January 21, 2012 -- We have been working on the Eaglet a little over a month and I thought I would give you an update on what has been done. We have had excellent turn-outs with between four to six people each session, all digging in where needed.
First session: We removed all the fabric from the wings and control surfaces, took measurements of where cables came out, looked at different areas on how it was attached and carefully removed the old cotton fabric so we would be able to go back to the sections for reference if needed. We made an assessment of the work scope, including rib repairs, sand blasting, priming of fittings and control surfaces, and decided to start on one wing with the controls as fill in.
Second session: We started to clean the wings and remove the plywood leading edge that was loose and not original. We also started building a couple of rib jigs and capstrip bending jigs for the false ribs. In talking to Mr. Gene Morris who has rebuild a couple of these, and has one flying, we learned that originally there was no plywood on the leading edge and that there was supposed to be two false ribs between the full ribs and not one as we had. The logs show these wings were completely rebuild in the 60's with all new wood spars and ribs, and were probably modified at that time. We want to return it to original so, we removed the single false ribs and are making 48 new false ribs.
Third and fourth sessions: We learned how to bend capstrip by soaking in water for an hour and letting them dry in a jig for a week, then placing them in the rib jib and gluing on the gussets. Since we have 48 false ribs to build we have three sets of capstrip jigs and rib jigs so we can produce three ribs a week. We also received a full rib jig to use from Gene Morris, as we need some major rib parts for rib repairs. We removed and glass bead blasted the steel fittings, and inspected them. Interestingly, we found that they were made in a vise and hammered on to bend into shape, and you can see this very clearly after bead blasting. I primed them with Stits epoxy primer for installation the next week. A couple of people worked on cleaning the wings some more, as where was a lot of masking tape that needed removal. We put a coat of Stits epoxy varnish under where the fittings go.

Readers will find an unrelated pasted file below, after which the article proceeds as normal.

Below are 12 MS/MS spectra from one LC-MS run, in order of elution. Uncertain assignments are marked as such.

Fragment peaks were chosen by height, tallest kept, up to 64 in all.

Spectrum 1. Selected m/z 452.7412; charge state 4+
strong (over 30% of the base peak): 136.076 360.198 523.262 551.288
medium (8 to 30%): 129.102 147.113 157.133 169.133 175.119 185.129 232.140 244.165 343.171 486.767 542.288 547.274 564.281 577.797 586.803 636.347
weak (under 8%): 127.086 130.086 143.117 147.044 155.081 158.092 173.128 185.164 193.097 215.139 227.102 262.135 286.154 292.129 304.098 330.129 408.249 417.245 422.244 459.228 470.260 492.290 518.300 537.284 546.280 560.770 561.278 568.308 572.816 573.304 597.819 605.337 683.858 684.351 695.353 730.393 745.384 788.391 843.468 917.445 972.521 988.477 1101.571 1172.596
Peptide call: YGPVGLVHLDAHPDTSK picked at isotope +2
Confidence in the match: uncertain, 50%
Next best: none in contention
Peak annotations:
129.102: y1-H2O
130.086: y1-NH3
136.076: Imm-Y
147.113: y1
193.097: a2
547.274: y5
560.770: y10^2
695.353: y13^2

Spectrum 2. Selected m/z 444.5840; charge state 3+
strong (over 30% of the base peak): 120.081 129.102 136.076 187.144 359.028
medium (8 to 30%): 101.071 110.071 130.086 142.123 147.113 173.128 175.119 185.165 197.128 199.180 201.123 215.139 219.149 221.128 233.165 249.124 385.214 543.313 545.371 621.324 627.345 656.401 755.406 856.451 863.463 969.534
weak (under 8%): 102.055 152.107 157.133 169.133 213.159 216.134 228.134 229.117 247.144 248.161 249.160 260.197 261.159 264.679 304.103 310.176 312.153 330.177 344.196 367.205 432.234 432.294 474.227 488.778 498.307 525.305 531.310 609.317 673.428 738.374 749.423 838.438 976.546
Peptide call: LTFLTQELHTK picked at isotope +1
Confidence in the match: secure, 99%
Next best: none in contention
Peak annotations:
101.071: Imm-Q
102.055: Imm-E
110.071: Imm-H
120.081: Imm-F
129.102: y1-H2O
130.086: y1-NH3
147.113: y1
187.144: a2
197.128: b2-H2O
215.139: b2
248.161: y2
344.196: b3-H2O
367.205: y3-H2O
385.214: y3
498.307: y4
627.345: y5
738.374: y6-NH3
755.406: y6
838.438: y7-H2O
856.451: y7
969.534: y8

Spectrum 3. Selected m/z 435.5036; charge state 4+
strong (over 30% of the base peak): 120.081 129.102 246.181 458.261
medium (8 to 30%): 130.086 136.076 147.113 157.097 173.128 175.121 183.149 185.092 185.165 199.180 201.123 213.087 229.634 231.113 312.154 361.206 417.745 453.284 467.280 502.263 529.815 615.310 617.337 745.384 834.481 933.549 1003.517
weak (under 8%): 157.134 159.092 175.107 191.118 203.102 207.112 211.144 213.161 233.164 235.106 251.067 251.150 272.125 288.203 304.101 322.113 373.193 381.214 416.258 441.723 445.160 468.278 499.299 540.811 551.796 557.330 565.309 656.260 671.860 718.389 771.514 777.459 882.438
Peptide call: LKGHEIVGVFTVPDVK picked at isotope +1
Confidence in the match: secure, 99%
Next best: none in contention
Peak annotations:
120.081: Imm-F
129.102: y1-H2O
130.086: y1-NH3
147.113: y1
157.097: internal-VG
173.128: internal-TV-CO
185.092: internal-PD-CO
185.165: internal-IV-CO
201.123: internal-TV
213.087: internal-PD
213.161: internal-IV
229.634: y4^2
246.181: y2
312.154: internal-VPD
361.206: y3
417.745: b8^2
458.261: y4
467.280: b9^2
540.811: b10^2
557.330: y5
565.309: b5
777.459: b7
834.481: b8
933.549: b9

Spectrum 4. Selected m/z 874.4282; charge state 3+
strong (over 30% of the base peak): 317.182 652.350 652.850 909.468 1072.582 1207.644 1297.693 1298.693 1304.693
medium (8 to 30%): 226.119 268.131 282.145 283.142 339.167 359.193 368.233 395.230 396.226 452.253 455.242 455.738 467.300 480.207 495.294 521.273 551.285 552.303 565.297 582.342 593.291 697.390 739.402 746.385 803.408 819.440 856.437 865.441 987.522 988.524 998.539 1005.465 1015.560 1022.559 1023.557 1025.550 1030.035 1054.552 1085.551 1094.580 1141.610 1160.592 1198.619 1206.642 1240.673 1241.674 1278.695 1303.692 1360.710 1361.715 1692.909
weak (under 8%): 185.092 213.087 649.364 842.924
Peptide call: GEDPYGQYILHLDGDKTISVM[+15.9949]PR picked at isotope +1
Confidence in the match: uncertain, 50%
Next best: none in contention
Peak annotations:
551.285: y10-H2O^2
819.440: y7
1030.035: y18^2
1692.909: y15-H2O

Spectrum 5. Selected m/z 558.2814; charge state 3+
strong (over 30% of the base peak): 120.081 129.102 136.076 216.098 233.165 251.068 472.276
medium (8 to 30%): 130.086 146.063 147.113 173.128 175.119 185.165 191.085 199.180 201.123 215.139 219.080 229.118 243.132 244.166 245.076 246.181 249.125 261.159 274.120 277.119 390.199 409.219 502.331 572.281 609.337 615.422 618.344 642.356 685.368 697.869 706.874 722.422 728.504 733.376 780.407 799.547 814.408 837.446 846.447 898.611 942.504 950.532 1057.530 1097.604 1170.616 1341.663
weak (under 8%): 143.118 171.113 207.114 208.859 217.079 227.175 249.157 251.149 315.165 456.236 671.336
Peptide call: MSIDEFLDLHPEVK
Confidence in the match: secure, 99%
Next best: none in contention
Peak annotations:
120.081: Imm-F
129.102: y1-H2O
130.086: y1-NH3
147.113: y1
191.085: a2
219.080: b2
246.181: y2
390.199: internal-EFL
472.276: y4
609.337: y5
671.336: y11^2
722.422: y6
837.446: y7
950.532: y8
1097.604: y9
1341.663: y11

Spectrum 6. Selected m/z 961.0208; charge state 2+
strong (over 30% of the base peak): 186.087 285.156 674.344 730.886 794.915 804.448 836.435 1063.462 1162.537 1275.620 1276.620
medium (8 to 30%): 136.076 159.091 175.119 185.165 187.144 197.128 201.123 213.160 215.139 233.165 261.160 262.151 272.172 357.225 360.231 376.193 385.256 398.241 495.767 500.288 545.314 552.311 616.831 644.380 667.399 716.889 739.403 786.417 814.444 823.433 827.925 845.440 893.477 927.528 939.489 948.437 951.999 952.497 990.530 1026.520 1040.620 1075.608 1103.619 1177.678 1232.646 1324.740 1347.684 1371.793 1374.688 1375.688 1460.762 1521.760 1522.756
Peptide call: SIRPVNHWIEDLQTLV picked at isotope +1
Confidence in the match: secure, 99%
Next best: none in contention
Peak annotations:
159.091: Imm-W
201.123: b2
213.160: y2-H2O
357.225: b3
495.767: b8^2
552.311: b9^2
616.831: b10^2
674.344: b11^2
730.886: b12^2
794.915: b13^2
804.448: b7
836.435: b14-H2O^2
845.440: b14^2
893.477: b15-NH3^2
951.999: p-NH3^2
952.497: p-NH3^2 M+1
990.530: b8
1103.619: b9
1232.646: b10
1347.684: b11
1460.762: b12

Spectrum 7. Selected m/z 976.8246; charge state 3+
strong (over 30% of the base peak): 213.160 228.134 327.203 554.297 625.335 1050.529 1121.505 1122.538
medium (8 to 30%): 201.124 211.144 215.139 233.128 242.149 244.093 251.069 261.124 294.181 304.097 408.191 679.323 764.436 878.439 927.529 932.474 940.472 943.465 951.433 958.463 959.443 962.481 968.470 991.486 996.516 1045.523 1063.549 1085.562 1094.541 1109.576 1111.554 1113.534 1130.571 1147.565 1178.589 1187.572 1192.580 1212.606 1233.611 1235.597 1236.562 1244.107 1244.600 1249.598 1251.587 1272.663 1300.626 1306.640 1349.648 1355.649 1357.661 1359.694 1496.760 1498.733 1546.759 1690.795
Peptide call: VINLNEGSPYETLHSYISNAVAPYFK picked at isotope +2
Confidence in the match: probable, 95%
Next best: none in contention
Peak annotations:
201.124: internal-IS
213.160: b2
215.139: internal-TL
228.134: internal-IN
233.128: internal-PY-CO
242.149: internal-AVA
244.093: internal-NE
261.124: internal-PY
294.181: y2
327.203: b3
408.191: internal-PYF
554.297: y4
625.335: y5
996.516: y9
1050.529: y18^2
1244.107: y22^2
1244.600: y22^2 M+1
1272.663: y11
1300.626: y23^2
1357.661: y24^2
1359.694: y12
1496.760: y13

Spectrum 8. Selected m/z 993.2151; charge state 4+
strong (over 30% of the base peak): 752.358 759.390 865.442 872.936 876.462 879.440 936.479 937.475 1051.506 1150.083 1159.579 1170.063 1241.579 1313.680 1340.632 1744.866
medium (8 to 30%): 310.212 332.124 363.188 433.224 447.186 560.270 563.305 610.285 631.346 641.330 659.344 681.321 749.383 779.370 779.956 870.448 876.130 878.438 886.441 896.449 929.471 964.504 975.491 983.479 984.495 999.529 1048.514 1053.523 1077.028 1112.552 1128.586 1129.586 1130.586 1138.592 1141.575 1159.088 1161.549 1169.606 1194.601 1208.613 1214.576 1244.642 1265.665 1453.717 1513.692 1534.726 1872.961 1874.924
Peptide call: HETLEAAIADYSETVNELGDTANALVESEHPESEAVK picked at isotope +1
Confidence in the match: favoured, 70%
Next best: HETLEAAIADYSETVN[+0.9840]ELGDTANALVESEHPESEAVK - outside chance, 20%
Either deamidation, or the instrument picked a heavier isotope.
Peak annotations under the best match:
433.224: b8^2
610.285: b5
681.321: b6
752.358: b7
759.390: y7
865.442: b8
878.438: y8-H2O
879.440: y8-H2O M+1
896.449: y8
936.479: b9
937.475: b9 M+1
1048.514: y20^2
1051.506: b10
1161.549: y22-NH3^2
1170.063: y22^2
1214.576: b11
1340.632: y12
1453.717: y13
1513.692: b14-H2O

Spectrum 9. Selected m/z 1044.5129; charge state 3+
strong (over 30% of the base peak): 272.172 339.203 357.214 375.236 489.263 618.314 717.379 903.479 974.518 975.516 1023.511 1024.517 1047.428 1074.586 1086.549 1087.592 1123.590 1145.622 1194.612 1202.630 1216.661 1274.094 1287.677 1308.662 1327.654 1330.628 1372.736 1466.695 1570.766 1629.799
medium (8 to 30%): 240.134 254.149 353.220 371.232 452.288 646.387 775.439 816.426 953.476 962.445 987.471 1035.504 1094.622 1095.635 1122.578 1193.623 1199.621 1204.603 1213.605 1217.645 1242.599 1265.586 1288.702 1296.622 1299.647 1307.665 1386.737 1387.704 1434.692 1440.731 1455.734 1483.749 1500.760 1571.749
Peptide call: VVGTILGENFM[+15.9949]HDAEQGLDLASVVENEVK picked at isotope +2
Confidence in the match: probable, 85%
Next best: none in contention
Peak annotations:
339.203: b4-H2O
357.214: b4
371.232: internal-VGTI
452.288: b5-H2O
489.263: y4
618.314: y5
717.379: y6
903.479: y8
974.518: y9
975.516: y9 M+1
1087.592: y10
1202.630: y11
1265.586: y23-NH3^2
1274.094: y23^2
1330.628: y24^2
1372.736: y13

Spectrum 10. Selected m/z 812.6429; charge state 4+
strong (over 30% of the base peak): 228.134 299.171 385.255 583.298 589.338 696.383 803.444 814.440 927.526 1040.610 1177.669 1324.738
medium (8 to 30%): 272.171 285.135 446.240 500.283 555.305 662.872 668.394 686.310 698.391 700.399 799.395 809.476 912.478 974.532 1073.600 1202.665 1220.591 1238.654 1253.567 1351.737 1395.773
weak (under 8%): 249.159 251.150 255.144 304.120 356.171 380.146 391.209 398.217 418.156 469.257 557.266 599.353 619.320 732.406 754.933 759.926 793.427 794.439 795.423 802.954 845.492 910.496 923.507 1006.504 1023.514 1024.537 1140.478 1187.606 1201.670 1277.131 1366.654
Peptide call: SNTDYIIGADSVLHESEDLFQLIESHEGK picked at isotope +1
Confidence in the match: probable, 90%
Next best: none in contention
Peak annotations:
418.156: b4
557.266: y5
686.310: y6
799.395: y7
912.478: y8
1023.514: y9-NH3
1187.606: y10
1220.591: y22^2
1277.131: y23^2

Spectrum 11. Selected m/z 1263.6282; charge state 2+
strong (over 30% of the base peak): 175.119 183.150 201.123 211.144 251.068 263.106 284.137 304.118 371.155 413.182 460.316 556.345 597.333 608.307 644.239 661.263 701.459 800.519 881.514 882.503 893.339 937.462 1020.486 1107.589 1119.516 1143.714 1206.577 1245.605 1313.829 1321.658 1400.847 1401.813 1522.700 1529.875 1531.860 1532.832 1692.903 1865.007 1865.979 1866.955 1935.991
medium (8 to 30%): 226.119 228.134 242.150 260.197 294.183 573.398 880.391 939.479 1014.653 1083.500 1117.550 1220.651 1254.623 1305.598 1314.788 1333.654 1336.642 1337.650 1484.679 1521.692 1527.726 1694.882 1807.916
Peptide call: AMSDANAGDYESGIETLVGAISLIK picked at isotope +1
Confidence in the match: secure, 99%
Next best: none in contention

Fifth and sixth sessions: We made ribs, installed some of the newly primed fittings with new hardware and worked at repairing some damaged ribs. Also some of the controls were sandblasted and primed to get ready for fabric covering that some are very interested in starting. I was surprises at how nice the control surfaces were, straight, no damage and very light surface corrosion where the fabric attached. I wish the wings were that nice, but we will learn a lot of wood repair and inspection.
Just a recap of the work we’ve done; pre work inspection, cover removal, component inspection (take down notes) cleaning woodwork, steel fittings and inspecting, forming capstrips and building ribs. We reviewed the processes we are using from FAA AC 43-13 for repair to T-88 gluing which I have a field approval to use to the Stits process we will use thru the whole rebuild.
It has been fun a very rewarding to see all the people show up and there enthusiasm for the project
Gary Van Farowe